To teach or not to teach, that is the question. It is that time of year again. CCD will be starting up in another month and our parish needs teachers. I have been an on again-off again catechist for years. I feel compelled to teach in one form or another which is probably why I am blogging. However, do I really want to commit to a year of teaching seventh graders in preparation for confirmation? You see, my desire is to teach the parents of these seventh graders so that they can properly prepare their own children. My frustration with teaching CCD is that I feel like I am working independently of rather than in conjunction with parents. Parents must be the primary catechists. Unfortunately, as with most Catholic parishes, we don’t have an established culture of adult religious education. So here is my dilemma. Do I break new ground and work to initiate a parents’ religious education program or do I put my energy into the established program and hope I can teach the children well enough to have a “trickle up” effect on the parents? Is there a way to do both?
As you may remember, I ended up teaching seventh grade CCD last year. While I made every effort to include the parents, I don’t think I was wholly successful. Last week I once again trudged to the CCD office. Not only was I offering to lead a discussion group on the book Keeping Your Kids Catholic, but I was suggesting we try to offer a series on Pope Benedict XVI’s book The Apostles using the study guide available on the Our Sunday Visitor web site. This year we have a new DRE. She is young, well educated at Franciscan University in Steubenville, and sensitive to my concerns about adult education. When I proposed bringing a faith formation program for the parents, once again I was met with, “This sounds wonderful, but we can’t field enough teachers for the CCD program. Won’t you please teach seventh grade CCD?” Déjà vu.
Right now we are stuck in a cycle of poorly catechized parents that don’t support faith formation at home. Their children are in the parish CCD system where we provide a band-aid fix with classroom style religious education. These children then do their time in CCD and are sent out into the world. However, an hour a week for eight months out of the year cannot make up for a lifetime lacking in family faith formation. These children are very likely to grow up to be poorly catechized parents and the cycle begins anew. I really think the only way to break this cycle is to address the parents directly. Their lack of involvement is more out of ignorance than out of indifference. When was the last time you heard a DRE or a priest tell parents that parents are the primary catechists of their children? It is the parents’ responsibility to form the faith of their children. The parish is here to help but children learn to live the faith when their family lives the faith.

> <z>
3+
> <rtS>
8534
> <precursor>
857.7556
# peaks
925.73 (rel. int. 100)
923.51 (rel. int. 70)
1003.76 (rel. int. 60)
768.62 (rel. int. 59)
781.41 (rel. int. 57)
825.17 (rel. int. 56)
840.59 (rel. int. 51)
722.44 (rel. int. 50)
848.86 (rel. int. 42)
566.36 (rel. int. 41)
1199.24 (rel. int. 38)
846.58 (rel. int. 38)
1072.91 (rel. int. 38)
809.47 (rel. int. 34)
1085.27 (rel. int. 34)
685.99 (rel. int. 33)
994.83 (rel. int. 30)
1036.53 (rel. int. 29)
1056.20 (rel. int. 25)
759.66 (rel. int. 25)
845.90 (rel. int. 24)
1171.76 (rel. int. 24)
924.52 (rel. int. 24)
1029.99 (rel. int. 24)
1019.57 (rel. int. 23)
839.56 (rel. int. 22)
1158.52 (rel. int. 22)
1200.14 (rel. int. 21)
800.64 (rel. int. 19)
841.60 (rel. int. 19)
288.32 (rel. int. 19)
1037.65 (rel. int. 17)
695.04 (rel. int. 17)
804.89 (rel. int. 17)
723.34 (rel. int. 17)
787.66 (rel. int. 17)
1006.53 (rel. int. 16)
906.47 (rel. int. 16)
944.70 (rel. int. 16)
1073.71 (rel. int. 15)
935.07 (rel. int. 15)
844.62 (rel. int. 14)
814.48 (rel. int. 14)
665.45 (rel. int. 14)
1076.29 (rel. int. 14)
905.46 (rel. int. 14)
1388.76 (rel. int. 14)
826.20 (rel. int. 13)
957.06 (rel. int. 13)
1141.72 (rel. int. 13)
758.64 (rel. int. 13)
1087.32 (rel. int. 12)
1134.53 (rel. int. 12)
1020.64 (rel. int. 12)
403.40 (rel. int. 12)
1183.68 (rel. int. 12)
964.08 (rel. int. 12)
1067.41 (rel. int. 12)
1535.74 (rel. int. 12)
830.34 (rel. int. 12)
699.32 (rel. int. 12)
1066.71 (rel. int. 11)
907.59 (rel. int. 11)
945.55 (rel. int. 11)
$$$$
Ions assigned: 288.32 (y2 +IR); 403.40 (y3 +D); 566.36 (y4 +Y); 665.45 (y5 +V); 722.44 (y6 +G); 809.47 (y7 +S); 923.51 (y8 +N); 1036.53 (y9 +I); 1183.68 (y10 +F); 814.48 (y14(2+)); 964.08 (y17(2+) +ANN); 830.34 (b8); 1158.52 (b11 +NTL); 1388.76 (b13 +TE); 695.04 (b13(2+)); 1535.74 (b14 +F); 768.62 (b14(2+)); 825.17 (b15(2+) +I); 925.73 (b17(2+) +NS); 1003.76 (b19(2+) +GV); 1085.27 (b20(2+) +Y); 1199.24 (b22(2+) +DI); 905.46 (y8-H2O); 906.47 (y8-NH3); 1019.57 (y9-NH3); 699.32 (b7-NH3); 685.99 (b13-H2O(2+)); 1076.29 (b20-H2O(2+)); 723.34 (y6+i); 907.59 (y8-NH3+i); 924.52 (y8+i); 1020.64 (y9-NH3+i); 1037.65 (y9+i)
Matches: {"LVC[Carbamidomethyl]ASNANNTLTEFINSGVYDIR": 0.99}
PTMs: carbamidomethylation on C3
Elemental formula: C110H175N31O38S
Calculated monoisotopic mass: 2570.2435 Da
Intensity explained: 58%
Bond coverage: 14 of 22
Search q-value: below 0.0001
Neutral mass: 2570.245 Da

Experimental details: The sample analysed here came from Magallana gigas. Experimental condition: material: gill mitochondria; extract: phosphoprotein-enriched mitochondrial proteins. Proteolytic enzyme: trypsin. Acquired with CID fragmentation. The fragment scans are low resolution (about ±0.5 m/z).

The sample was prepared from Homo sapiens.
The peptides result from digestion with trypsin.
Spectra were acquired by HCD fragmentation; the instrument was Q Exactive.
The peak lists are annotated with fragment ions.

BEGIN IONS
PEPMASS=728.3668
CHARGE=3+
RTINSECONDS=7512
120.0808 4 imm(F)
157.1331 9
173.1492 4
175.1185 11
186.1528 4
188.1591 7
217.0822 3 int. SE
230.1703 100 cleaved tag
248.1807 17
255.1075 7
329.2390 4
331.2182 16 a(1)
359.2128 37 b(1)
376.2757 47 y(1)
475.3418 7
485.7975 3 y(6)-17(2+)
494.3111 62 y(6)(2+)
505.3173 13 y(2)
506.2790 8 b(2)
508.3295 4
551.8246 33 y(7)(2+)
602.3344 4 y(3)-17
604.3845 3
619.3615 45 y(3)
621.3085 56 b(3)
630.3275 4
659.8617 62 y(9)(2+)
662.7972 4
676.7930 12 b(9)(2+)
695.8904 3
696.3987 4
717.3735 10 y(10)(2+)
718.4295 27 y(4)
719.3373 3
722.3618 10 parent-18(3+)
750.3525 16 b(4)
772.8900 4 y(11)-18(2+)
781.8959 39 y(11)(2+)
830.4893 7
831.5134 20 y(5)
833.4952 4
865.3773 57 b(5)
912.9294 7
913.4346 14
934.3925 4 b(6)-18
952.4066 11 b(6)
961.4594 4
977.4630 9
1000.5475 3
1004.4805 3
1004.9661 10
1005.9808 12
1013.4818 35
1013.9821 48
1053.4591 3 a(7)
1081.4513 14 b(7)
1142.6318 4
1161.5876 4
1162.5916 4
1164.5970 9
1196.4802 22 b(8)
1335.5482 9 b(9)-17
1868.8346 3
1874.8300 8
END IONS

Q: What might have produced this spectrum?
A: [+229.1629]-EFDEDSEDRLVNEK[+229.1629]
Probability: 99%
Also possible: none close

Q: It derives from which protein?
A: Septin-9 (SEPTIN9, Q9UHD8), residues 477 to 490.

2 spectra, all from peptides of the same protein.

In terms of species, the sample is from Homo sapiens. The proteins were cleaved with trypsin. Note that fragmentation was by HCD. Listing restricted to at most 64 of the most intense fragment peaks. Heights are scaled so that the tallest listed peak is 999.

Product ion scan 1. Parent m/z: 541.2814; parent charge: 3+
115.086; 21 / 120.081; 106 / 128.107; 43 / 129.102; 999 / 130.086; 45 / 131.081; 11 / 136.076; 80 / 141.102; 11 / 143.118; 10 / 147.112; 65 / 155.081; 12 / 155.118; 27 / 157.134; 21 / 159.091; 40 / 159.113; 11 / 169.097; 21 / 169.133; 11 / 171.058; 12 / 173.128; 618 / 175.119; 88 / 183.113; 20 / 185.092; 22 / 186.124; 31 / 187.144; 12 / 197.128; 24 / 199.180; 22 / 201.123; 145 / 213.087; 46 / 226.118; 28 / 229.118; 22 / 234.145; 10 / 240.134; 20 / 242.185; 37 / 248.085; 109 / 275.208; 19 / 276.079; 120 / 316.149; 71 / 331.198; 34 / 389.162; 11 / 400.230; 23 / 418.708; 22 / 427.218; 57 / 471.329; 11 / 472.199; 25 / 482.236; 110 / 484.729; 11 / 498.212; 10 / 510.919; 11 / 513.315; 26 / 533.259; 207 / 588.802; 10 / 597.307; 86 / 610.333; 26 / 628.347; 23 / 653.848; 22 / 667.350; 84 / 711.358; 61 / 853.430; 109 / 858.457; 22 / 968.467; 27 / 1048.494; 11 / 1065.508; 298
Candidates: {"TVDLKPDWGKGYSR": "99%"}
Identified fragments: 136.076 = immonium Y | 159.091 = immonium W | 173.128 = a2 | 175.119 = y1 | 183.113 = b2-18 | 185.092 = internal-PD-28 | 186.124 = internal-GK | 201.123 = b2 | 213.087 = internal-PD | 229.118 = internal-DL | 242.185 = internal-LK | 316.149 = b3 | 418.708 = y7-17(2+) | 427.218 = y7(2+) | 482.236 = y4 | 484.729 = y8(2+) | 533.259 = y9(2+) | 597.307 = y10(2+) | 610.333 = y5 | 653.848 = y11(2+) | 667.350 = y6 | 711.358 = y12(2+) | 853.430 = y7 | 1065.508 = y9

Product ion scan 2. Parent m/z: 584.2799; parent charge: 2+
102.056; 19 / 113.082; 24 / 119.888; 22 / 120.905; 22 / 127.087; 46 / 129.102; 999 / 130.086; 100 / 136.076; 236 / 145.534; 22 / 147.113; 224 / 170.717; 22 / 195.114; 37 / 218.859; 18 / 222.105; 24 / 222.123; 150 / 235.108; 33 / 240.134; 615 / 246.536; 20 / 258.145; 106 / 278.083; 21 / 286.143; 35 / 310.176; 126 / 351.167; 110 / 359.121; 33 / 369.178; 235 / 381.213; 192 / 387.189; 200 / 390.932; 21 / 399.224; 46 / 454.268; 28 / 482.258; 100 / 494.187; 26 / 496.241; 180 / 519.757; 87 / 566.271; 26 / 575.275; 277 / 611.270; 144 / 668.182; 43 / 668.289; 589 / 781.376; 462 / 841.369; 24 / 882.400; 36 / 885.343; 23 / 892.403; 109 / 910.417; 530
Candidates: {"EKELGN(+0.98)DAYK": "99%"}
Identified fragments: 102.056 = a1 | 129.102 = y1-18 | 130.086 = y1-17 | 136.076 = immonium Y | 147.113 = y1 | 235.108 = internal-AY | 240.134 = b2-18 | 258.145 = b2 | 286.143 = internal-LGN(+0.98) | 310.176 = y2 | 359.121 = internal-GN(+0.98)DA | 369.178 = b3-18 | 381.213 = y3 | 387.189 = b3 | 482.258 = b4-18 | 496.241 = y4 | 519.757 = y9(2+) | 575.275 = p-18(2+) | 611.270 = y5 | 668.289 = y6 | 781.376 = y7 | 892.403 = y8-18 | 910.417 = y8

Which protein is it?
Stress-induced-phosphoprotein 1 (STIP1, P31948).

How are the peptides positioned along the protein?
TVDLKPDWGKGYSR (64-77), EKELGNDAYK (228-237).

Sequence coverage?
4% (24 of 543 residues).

What I see right now is a religious education culture that all too willingly takes on the total burden of faith formation in children. It is a system that gladly excludes parents because “most of them are so ignorant about the faith anyway, they really aren’t any help. We are the experts so just leave it up to us.” Unfortunately, teaching the faith is not like teaching algebra. We catechists can give children facts and talk about examples of how the faith is lived, but children will not really embrace living the faith unless their families live the faith. We may plant seeds that lie dormant until some future experience causes them to germinate. But wouldn’t it be much better if their families were to nurture these seeds so that they sprout now?
In spite of my misgivings, I will probably end up teaching seventh grade CCD again. I probably will not see my dream of adult education in our parish be realized this fall. What I am going to suggest is that we invite our families to attend the Saturday morning Mass on one specific Saturday every month. I think if families see other families doing something extra for their faith, it will strengthen them in their convictions. Perhaps we could even come up with some sort of monthly family newsletter to suggest little things each family could do in the upcoming month to bring our Catholic faith into their homes. Maybe if we can find just a little energy to focus on building up our “domestic churches” we will have fewer poorly catechized parents and much more faith formation going on in our families.